Buffett’s U.S. Focus Could Help Berkshire Dodge Some Trade Issues

(Bloomberg) -- Warren Buffett’s enthusiasm for American businesses could help his Berkshire Hathaway Inc. navigate its way through the turbulent trade environment.

Over the past five decades, Buffett, 87, has built Berkshire into a $490 billion company with footholds in manufacturers, insurers, utilities, retailers and a railroad. As Berkshire has swelled, many of the the Omaha, Nebraska-based company’s operations continued to focus on the U.S., according to Cathy Seifert, an analyst at CFRA Research. That could help the company weather the storm of escalating trade tensions across the globe.

“If the U.S. economy remains strong, then they probably will be less impacted than other companies that have larger international exposure,” Kai Pan, an analyst at Morgan Stanley, said in an interview.

Buffett has long rallied behind the U.S., crediting America’s “economic dynamism” for aiding Berkshire’s earnings and saying that nearly 90 percent of the company’s investments are made in the country. As U.S. and China officials sparred over tariffs, the billionaire investor expressed optimism in May that they would be unlikely to “sacrifice” prosperity.

“The countries of the world have done remarkably well with trade,” he said at his annual shareholder meeting. “The only problem gets to be when one side or the other may want to win a little bit too much, and then you have a certain amount of tension.”

Worsening trade relations still could hurt Berkshire, where Buffett is chief executive officer and chairman. In recent years, he has snapped up a railroad and a maker of parts for the aerospace industry, expanding Berkshire’s reach into industrial sectors. Those operations, BNSF Railway and Precision Castparts, might find trouble if the trade tensions escalate, according to analysts.

A slowdown in international commerce would mean fewer rail shipments, according to analyst Meyer Shields at Keefe Bruyette & Woods Inc. and CFRA’s Seifert. Pan said that Precision Castparts could suffer from rising steel and aluminum prices.

“One area that you can point to that would be impacted would be BNSF, because of the impact of transporting things to ports,” Seifert said in an interview.

Here’s what some companies have said about tariffs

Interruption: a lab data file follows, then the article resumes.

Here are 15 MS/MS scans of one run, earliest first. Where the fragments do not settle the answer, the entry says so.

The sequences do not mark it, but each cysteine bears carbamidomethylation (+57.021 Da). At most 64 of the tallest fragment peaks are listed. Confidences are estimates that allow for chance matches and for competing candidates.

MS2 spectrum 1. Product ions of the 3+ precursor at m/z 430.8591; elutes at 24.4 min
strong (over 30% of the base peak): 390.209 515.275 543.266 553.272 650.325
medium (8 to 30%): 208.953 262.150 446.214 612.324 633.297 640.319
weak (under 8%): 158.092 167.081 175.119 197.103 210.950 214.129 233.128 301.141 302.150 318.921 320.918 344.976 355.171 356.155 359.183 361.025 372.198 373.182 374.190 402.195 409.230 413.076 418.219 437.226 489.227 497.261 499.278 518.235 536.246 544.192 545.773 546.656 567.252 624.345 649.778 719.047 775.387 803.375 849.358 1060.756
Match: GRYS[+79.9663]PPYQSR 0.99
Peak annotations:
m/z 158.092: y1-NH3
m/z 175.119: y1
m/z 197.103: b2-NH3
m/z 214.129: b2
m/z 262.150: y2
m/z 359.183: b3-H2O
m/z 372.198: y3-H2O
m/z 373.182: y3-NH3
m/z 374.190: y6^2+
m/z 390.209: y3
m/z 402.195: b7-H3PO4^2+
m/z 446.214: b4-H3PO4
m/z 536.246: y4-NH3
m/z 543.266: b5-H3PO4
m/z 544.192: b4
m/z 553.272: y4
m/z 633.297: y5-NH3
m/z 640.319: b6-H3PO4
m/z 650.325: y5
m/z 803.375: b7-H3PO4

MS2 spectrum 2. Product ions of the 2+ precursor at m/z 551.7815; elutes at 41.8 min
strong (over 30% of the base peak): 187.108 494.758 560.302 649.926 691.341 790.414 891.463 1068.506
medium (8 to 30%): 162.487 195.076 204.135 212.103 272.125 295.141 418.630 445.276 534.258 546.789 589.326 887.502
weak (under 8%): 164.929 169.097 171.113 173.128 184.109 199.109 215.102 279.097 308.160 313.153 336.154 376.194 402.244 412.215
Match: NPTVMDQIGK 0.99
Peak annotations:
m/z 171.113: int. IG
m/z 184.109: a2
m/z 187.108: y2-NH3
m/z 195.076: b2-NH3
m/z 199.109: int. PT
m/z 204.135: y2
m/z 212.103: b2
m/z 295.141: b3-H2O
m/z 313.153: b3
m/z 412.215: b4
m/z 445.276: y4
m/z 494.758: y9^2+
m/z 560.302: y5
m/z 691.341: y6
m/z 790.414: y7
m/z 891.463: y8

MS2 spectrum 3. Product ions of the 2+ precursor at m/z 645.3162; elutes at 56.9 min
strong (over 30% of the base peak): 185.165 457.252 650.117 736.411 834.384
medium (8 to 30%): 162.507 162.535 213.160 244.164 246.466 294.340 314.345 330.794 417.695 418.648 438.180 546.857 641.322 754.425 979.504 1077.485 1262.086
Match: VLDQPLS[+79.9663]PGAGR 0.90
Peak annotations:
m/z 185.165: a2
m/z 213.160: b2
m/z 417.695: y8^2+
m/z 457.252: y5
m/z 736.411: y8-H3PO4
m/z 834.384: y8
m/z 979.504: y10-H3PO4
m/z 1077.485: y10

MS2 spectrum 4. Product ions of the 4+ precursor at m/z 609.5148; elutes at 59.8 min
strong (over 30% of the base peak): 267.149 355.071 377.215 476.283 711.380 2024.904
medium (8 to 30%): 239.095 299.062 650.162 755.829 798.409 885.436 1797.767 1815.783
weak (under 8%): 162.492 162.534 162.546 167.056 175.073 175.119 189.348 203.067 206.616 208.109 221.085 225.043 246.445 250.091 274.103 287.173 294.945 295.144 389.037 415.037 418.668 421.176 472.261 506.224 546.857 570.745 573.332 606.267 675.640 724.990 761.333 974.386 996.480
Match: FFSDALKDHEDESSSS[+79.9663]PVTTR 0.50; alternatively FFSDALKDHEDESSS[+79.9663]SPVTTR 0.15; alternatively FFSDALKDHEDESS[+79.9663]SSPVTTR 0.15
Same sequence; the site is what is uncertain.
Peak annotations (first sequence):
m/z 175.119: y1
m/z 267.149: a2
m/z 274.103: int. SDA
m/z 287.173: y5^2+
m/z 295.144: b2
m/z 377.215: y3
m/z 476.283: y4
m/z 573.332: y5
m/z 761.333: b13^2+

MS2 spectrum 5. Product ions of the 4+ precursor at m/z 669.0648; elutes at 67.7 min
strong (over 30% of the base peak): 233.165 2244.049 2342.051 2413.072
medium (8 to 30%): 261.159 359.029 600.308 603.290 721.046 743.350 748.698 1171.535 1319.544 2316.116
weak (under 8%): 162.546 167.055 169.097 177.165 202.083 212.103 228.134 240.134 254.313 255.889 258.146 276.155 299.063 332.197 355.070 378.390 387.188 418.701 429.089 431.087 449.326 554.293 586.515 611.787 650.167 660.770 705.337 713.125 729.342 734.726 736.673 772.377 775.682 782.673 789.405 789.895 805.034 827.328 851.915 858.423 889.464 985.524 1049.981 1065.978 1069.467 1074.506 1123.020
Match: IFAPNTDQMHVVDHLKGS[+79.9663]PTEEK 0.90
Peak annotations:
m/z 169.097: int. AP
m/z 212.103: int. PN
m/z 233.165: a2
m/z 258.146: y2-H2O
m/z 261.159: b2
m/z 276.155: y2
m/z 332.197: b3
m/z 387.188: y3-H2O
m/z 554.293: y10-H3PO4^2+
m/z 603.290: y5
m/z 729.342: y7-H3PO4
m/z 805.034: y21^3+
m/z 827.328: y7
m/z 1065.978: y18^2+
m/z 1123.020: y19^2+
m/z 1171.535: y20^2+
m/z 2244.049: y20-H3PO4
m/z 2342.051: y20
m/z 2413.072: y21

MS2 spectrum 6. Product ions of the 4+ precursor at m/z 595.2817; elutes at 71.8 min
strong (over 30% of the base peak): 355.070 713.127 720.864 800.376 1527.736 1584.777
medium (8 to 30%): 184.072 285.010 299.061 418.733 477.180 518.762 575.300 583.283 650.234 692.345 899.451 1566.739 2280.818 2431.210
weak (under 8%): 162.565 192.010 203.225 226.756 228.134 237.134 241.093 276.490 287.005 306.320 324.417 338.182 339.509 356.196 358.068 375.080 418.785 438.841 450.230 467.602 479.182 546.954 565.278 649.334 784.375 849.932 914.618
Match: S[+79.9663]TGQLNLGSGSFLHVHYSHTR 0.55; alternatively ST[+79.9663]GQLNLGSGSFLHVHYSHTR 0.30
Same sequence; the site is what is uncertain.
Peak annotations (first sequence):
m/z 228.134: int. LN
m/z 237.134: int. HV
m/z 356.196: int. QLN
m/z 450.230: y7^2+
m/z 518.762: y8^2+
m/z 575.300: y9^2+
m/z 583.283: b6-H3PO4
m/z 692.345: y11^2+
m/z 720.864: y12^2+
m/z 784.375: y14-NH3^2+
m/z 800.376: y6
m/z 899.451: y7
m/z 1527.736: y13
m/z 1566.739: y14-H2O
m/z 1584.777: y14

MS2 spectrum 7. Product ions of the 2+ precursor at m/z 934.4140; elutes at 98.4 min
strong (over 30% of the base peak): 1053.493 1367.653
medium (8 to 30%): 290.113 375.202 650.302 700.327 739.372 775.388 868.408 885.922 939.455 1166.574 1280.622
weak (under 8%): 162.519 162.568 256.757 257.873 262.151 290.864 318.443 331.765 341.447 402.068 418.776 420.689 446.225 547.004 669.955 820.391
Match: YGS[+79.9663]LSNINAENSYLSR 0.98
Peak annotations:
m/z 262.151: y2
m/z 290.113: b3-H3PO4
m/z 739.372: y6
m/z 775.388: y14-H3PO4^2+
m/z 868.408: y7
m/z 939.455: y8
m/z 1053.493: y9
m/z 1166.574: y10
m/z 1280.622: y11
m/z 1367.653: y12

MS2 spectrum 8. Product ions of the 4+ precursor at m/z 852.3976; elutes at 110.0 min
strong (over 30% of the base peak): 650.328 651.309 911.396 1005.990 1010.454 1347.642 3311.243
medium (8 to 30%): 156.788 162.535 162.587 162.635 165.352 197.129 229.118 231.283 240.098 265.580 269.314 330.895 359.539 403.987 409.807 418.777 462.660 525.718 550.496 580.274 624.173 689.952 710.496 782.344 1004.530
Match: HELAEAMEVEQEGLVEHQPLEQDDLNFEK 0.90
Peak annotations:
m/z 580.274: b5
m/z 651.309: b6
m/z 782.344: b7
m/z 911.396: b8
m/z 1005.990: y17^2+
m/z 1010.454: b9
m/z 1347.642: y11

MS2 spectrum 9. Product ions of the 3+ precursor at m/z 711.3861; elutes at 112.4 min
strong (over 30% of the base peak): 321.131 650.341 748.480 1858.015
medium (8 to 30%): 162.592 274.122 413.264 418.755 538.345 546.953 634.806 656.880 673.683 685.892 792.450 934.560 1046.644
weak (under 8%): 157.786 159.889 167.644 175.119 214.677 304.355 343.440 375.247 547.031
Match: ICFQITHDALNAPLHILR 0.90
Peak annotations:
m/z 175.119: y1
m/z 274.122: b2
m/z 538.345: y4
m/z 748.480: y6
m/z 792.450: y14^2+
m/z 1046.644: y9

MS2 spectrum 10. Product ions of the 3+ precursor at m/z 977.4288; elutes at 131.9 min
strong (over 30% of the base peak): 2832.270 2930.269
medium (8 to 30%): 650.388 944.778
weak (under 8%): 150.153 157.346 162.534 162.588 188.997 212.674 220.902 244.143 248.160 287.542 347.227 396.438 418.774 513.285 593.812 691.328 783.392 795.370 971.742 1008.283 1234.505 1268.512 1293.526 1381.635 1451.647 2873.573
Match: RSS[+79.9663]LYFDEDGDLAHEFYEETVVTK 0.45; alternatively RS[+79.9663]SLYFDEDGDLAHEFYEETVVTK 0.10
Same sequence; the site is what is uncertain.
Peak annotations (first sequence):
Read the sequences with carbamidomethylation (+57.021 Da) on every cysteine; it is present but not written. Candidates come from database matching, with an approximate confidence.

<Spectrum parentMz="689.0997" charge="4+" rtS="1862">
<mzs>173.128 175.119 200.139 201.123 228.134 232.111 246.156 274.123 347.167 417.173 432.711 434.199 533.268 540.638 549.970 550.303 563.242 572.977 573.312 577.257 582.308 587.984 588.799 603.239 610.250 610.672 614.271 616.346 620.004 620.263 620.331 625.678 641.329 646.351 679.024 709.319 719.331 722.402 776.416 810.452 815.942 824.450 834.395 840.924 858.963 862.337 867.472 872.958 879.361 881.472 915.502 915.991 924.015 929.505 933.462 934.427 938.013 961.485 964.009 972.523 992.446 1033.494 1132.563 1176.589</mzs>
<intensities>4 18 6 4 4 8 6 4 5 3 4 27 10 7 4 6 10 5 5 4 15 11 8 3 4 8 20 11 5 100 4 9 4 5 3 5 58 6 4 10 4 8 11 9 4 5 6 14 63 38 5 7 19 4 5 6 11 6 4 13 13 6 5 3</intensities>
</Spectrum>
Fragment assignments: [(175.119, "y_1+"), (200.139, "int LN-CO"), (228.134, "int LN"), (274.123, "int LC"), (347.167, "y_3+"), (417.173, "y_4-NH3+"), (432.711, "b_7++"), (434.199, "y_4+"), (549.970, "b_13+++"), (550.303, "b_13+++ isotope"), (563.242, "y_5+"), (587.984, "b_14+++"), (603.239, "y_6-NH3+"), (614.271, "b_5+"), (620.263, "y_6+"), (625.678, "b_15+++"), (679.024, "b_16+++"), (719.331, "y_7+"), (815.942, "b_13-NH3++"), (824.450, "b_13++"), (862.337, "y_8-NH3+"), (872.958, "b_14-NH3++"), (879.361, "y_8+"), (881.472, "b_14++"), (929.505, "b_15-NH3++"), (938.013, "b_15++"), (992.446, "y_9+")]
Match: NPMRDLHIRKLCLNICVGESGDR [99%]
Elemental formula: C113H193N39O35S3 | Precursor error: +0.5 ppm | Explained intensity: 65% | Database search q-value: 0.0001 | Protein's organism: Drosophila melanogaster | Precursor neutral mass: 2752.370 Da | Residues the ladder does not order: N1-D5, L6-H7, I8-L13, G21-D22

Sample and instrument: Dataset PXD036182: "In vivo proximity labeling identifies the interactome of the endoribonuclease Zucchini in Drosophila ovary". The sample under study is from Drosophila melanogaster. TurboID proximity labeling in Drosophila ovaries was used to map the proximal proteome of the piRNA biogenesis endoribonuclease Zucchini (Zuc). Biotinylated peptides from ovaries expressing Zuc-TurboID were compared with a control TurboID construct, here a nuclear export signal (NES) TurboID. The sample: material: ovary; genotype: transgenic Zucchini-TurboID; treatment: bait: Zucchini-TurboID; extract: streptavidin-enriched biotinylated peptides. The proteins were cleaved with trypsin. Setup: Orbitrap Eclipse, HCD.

Companies from Tyson Foods Inc. to Caterpillar Inc. have been warning investors about the potential effects of tariffs. Berkshire is scheduled to release earnings Friday, which could give investors a glimpse about how the company views the issue.

Analysts cautioned that any spillover effects from a heated trade war will likely take some time to materialize and might not show up in Berkshire’s results for a while, if at all. The effect could also be hard to gauge immediately as Buffett typically avoids giving any guidance. Companies including Tyson and Daimler AG have reduced profit forecasts because of tariffs.

Beyond any disclosure on the trade situation, here’s what we’ll be focusing on when Berkshire reports results Friday:

Rising Rates

The firm’s insurance operations have been reeling from the worst year for underwriting in more than a decade after hurricanes slammed the U.S. and Caribbean. Still, the first quarter resulted in an underwriting gain from Berkshire’s insurers. That was helped by Geico, which has been raising rates to offset losses as more people hit the road.

“Geico should have a really good quarter,” KBW’s Shields said in an interview. “We’ve seen almost anyone that does personal auto insurance that has reported put up really good results, which is a combination of rate increases and a little bit less driving because gas prices are higher.”

Cash Pile

Buffett’s company keeps raking in the cash, with that pile climbing to $109 billion during the first three months of the year. The billionaire investor has lamented that he and his business partner, Charles Munger, have struggled to find acquisitions to spend some of that cash.

Buffett opened up another avenue for capital deployment in July when Berkshire’s board eliminated a cap on stock buybacks. Buffett and Munger can now repurchase Berkshire stock whenever they think the price is below Berkshire’s “intrinsic value, conservatively determined.”

“They have a lot of dry powder,” Morgan Stanley’s Pan said. The company can do both buybacks and acquisitions, “and the earnings will keep adding to that excess cushion.”

Chugging Along

BNSF spans the western U.S., helping to carry carloads of items such as agricultural products and coal. The business is likely to benefit from healthy economic activity in the U.S., according to KBW’s Shields. The U.S. economy experienced a 4.1 percent rate of growth in the second quarter, the fastest since 2014.

Wild Swings

Berkshire now faces swings in its net income under a new accounting rule that requires the company to report unrealized gains or losses in its stock portfolio. Buffett has warned that investors should ignore those swings as they can often vary widely and don’t reflect the underlying results of Berkshire’s businesses. He’s even deemed the accounting change a potential “nightmare.”

Still, those swings could be more of a “sweet dream” this time around as second-quarter gains in stock holdings boost net income, Pan said. Barclays Plc’s Jay Gelb estimates that those mark-to-market gains could be about $3.8 billion after taxes because of Buffett’s bets on Apple Inc., Wells Fargo & Co. and American Express Co.

©2018 Bloomberg L.P.